shoppers, which suggests a difference in the two groups beyond
  what they‟ve been exposed to at the different stores
• Taking survey likely to incite people‟s emotions about being
  „duped‟ (possibly what Dillard refers to in 4th objection)
In re Chevron U.S.A. Inc

• United States Court of Appeals, Fifth Circuit,
  March 26, 1997

• P‟s contend that their subdivision was constructed on land used
  in the 1920‟s by Chevron for a crude storage pit
• Alleged that Chevron failed to take appropriate measures to
  secure the site, thereby allowing other waste to be deposited on
  the land
• Chevron later sold the property for residential development
• P‟s assert that hazardous substances which were stored in the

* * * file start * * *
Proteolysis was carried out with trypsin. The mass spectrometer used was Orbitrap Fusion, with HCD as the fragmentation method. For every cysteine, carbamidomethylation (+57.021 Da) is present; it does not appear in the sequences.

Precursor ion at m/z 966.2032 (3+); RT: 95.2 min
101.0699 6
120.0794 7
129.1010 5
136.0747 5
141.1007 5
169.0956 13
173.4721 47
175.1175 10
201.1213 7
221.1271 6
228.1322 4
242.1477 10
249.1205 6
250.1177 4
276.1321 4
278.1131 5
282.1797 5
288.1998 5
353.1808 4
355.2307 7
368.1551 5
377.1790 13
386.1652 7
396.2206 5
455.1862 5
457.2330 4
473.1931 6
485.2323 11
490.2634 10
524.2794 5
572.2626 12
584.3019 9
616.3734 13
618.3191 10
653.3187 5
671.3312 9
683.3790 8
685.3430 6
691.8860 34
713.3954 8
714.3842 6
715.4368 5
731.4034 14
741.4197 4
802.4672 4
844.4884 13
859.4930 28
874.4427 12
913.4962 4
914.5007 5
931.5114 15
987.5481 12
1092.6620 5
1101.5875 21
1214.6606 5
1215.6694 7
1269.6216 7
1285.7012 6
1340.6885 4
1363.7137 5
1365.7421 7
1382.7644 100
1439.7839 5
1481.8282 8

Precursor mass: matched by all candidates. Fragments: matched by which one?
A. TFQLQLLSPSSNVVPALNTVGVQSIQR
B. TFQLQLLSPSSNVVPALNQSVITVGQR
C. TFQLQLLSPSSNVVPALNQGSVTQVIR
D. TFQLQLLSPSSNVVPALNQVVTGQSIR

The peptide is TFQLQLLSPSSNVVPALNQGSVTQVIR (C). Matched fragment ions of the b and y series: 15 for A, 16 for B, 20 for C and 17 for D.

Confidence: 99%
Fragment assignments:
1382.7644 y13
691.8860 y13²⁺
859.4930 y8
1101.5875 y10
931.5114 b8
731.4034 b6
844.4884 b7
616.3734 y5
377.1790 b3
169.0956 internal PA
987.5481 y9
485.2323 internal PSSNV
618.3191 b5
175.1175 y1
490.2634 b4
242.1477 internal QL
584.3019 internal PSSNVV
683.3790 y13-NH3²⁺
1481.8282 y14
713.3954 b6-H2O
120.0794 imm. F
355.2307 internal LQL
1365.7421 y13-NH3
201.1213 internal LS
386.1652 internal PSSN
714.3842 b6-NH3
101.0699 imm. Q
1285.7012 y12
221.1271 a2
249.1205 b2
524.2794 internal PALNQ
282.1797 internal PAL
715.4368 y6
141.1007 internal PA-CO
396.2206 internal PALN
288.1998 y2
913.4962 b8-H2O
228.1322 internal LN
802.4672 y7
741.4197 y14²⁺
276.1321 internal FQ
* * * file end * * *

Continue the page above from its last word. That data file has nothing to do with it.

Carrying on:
waste pits have migrated into the environment, including the
  drinking water
• P‟s (over 3,000) claim personal injury and property damage
Court‟s “bellwether” plan

•   Because of large number of plaintiffs, the district court established a plan
    for a “unitary trial” on the issues of “general liability or causation” on
    behalf of the remaining plaintiffs, as well as the individual causation and
    damages issues of the selected plaintiffs
•   Bellwether group of 30 claimants, 15 chosen by P‟s and 15 by Chevron
•   P‟s chose 15 P‟s who were seriously ill, Chevron chose 15 who didn‟t seem
    to be harmed
•   Chevron contended that the goal of the “unitary trial” was to determine
    its liability, or lack thereof, in a single trial and to establish bellwether
    verdicts to which the remaining claims could be matched for settlement
    purposes (trial court doesn‟t actually explain exactly how verdicts for 30